Campus Organizations

Student Government and Campus Organizations

Student participation in the governance of the College and in shaping student life on campus is a time-honored tradition at Barnard. College committees, on which students, faculty, and administrators serve, recommend policy and procedural changes in such areas as curriculum, housing, and student life. Students are the majority members on Honor Board and Judicial Council. Two students serve as representatives to the Board of Trustees.

All Barnard students are members of the Student Government Association, which elects a representative government and sponsors extracurricular activities and special events reflecting the range of cultural, political, pre-professional, and academic interests of the student body. These groups, more than 80 in all, include theatre and vocal music groups, ethnic organizations, language clubs, community service groups, and yearbook staff. The student newspaper, Barnard Bulletin, is published bi-weekly. Students with a variety of talents collaborate to produce Autumn and Spring Festivals featuring concerts, theatre and dance performances, art exhibitions, and social events.

Cooperation among Barnard and Columbia groups is common. The majority of clubs and organizations have both Barnard and Columbia student members. Religious organizations and activities with headquarters on the Columbia University campus encompass nearly every faith and are open to all Barnard students. Urban New York, a joint Barnard-Columbia program, offers unique opportunities for students, faculty, and staff to experience together the cultural, political, and social life of the city at no cost! 

Sports and Athletics

The Columbia University/Barnard College Athletic Consortium (Division I of the NCAA) sponsors 16 women’s varsity teams, including archery, basketball, cross country, fencing, field hockey, golf, lacrosse, soccer, softball, squash, swimming and diving, tennis, indoor and outdoor track and field, volleyball and rowing. The Athletic Consortium is just one of three in the nation and the only one on a Division I level. Students at Barnard College along with women enrolled at the undergraduate divisions of Columbia University have the opportunity to compete on all university-wide teams. Scheduled competition includes the Ivy League, the metropolitan area, the Eastern region, and national tournaments. Individuals and teams have the opportunity to advance to regional and national competition within the ECAC and NCAA.

For students interested in less competitive programs, the Physical Education Department offers an extensive program of intramurals and recreation. The program features badminton, basketball, floor hockey, indoor soccer, volleyball, open gym time, recreational swimming, sports clubs, open weight room hours, and special events.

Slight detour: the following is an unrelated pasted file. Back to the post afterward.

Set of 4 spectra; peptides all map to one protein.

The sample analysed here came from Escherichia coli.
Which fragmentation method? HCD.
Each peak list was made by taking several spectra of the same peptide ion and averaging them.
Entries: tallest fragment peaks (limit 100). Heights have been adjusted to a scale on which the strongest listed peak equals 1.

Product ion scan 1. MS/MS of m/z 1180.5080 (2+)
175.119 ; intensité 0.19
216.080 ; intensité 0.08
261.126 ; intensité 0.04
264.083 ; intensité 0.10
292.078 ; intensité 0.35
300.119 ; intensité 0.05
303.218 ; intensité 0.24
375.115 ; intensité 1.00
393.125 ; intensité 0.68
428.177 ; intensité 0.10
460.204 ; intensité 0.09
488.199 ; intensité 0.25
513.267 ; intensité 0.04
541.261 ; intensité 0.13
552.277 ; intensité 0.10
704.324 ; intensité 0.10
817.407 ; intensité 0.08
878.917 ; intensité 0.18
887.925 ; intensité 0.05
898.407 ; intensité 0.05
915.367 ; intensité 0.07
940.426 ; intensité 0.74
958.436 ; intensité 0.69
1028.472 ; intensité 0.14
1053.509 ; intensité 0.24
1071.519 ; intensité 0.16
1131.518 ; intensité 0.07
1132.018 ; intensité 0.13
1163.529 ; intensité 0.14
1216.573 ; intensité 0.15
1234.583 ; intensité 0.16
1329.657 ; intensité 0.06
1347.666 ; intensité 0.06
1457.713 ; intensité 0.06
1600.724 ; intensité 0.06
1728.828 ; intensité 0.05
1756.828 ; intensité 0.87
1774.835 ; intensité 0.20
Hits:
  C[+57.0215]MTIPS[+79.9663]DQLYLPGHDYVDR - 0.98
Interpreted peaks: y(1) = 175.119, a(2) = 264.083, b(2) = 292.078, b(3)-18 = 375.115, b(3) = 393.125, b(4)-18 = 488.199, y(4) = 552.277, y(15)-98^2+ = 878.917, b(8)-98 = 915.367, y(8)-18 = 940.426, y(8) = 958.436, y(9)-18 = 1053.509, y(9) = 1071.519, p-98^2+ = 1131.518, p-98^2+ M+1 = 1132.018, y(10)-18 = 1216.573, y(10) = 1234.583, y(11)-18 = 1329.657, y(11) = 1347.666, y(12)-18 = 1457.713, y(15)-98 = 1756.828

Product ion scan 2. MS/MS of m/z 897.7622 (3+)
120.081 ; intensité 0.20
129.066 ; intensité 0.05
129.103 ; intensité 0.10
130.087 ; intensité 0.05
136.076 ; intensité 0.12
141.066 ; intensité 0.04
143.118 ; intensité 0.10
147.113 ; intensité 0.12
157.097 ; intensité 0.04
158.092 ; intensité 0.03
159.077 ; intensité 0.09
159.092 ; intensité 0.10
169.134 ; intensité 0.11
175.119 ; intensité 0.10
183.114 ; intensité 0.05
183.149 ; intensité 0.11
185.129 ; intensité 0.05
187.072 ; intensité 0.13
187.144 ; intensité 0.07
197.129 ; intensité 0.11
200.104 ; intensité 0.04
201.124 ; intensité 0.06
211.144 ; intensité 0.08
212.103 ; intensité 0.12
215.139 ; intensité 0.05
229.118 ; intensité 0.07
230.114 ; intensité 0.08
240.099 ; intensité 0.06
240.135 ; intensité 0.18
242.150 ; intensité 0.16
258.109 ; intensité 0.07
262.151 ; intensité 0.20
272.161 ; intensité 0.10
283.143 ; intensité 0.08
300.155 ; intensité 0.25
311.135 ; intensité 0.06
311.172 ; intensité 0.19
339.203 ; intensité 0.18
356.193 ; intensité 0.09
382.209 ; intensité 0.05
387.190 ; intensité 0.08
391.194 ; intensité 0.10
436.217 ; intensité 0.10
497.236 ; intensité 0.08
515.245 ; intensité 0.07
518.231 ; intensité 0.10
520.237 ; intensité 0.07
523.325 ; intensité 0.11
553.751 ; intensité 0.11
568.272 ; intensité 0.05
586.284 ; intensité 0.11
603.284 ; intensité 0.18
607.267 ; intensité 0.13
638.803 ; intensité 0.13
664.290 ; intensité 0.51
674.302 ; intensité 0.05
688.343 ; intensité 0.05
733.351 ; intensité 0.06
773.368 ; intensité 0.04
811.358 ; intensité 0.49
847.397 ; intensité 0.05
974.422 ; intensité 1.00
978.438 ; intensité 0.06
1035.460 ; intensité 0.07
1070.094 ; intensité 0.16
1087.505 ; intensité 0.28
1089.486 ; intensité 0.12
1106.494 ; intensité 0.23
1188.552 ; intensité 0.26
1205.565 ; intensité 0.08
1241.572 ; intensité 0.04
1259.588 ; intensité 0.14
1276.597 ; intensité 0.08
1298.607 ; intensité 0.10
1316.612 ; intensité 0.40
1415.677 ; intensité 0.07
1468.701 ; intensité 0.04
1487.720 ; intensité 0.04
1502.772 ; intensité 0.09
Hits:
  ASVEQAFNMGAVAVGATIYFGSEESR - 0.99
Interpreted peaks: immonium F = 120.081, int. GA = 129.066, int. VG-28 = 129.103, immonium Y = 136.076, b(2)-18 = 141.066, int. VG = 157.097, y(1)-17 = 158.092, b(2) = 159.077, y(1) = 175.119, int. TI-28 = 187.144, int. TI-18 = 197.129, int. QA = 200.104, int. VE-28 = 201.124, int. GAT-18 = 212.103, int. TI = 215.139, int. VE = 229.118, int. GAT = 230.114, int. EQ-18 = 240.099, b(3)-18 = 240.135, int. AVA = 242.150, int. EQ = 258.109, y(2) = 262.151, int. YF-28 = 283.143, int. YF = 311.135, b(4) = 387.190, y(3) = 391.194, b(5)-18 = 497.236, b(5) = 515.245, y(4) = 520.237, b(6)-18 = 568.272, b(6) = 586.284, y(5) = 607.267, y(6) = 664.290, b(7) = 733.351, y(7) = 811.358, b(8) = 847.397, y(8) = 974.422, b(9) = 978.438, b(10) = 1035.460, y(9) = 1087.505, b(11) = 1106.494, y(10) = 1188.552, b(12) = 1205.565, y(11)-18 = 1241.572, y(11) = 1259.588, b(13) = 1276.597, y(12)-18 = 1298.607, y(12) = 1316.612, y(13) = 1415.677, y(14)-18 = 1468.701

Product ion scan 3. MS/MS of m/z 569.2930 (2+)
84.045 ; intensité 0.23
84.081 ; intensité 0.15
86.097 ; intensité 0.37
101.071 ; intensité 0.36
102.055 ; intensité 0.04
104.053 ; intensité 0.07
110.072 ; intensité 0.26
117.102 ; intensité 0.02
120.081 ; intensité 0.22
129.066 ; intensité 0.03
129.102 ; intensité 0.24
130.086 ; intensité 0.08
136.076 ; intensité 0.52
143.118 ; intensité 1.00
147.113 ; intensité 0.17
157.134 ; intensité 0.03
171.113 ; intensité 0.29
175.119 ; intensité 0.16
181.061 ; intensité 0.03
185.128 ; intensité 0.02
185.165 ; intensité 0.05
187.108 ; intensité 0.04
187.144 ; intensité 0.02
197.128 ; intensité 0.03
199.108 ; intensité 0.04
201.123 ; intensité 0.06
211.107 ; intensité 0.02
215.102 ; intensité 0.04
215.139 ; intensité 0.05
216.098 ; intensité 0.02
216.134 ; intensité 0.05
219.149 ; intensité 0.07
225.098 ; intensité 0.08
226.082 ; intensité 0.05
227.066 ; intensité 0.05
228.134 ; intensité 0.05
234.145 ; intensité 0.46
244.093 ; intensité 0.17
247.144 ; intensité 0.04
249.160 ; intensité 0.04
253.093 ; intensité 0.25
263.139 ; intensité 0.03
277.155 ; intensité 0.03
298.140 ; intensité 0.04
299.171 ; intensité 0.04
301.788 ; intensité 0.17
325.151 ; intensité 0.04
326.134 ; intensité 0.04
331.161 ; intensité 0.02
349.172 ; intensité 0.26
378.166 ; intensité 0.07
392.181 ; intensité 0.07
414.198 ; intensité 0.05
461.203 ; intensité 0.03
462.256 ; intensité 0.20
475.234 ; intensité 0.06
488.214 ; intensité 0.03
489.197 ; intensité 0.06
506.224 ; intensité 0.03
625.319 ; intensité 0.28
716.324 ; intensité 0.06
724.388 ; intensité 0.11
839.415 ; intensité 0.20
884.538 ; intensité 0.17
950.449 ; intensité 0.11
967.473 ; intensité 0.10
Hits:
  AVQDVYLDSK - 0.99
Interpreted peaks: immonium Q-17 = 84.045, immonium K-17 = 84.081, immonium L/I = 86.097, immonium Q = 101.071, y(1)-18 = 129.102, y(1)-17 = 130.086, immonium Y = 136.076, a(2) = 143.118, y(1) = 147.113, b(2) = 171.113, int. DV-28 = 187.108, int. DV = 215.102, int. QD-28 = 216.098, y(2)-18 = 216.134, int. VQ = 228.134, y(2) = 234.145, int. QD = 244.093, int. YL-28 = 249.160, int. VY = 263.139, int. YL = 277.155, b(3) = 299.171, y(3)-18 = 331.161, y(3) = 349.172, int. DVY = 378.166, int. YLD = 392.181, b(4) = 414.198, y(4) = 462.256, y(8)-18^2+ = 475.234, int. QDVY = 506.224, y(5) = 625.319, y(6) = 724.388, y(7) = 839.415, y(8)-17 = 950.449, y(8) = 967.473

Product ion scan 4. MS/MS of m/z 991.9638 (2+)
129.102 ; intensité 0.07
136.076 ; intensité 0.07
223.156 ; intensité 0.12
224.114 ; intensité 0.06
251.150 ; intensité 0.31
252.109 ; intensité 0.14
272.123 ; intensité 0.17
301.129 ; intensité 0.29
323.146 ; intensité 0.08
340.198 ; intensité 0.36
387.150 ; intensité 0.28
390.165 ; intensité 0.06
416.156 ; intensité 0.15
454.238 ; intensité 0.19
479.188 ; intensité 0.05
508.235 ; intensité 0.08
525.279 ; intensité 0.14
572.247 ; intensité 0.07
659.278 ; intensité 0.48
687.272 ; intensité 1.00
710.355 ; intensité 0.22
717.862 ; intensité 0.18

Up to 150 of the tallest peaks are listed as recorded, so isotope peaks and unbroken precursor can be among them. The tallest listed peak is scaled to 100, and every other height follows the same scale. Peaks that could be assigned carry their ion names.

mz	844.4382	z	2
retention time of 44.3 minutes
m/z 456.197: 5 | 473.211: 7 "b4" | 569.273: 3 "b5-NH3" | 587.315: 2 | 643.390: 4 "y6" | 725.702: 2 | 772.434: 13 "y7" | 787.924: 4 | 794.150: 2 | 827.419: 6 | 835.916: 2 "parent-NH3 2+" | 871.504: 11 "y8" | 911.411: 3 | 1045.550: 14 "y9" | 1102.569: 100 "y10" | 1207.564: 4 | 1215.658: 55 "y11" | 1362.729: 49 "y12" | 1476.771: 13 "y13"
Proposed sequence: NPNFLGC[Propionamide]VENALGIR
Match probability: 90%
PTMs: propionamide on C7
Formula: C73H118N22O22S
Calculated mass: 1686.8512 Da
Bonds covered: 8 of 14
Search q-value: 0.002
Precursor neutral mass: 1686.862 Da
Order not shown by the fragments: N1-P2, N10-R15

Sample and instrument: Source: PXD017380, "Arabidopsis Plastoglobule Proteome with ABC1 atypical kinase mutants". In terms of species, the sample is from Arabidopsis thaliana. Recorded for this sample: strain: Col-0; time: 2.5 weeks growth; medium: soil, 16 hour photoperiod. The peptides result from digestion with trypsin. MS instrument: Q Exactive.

Barnard facilities include a swimming pool, the LeFrak Gymnasium, locker rooms, running track, fencing, dance and wellness studios, and a weight room in Barnard Hall, as well as access to tennis courts just one block away in Riverside Park. Barnard students have access to all recreational and athletic facilities of the University as well. The Dodge Fitness Center at Columbia includes the Levien Gymnasium, with a seating capacity of 3,499; the eight-lane Uris Swimming Center; 17 squash and handball courts; a well-equipped training room; and locker rooms and sauna. Women’s intercollegiate and club teams also use outdoor facilities at Baker Field, a 26-acre complex at the northern tip of Manhattan that includes 20,000-seat Wien Stadium with a new synthetic surface, an eight-lane, all-weather NCAA-regulation running track, and practice fields. There are seven composition tennis courts with a tennis clubhouse, a soccer stadium, a softball field, facilities for rowing, and a spacious field house.

Honor Code

The Honor Code, instituted at Barnard in 1912, governs all aspects of academic life and is enforced by an Honor Board that has a membership of students and faculty members, advised by the Dean of Studies Office. The Judicial Council of undergraduates, faculty, and administrators recommends disciplinary action for non-academic offenses and acts on appeals of academic disciplinary sanctions determined by the Honor Board. A more complete explanation of the system may be found in the Student Handbook.

Each student who registers at Barnard agrees to maintain the Honor Code, which states:
We, the students of Barnard College, resolve to uphold the honor of the College by refraining from every form of dishonesty in our academic life. We consider it dishonest to ask for, give, or receive help in examinations or quizzes, or to use any papers or books not authorized by the instructor, or to present oral or written work that is not entirely our own, except in such a way as may be approved by the instructor. We consider it dishonest to remove without authorization, alter, or deface library and other academic materials. We pledge to do all that is in our power to create a spirit of honesty and honor for its own sake.

Library regulations and independent study courses are also governed by the code. Policies and regulations concerning student conduct are recommended by student, faculty, and administrative committees to the appropriate administrators, the President, and the Board of Trustees. Hearing and appeal procedures are also outlined in the Student Handbook.

Enrollment in the College, award of academic credit, and conferral of the degree are subject to disciplinary powers vested by the Barnard Board of Trustees in appropriate officers of instruction, administration, and in College committees.